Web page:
Aphrodite of Knidos.
The Aphrodite of Knidos was an Ancient Greek sculpture of the goddess Aphrodite created by Praxiteles of Athens around the 4th century BC. It is one of the first life-sized representations of the nude female form in Greek history, displaying an alternative idea to male heroic nudity.
Praxiteles' Aphrodite is shown nude, reaching for a bath towel while covering her pubis, which, in turn leaves her breasts exposed. Up until this point, Greek sculpture had been dominated by male nude figures.
The original Greek sculpture is no longer in existence; however, many Roman copies survive of this influential work of art. Variants of the Venus Pudica are the Venus de' Medici and the Capitoline Venus.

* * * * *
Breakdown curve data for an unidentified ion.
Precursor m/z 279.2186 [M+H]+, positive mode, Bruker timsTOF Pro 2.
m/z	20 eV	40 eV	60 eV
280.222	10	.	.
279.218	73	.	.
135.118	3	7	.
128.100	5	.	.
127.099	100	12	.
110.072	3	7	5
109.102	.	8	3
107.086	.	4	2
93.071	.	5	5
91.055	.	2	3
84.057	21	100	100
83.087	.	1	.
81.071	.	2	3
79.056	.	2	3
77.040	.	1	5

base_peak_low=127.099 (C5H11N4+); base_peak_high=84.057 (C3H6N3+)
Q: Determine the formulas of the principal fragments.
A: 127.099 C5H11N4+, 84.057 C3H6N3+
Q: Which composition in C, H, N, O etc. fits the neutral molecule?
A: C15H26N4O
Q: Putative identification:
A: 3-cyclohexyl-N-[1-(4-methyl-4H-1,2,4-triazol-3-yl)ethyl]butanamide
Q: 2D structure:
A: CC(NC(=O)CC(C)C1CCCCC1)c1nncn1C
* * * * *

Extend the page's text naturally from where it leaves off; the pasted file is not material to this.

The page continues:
The Aphrodite of Knidos was commissioned as the cult statue for the Temple of Aphrodite at Knidos. It depicted the goddess Aphrodite as she prepared for the ritual bath that restored her purity, discarding her drapery with one hand, while modestly shielding herself with the other.
The placement of her hands obscures her pubic area, while simultaneously drawing attention to her exposed upper body. The statue is famed for its beauty, and is designed to be appreciated from every angle. Because the various copies show different body shapes, poses and accessories, the original can only be described in general terms; the body bending in a contrapposto position, an artistic innovation of Greek art w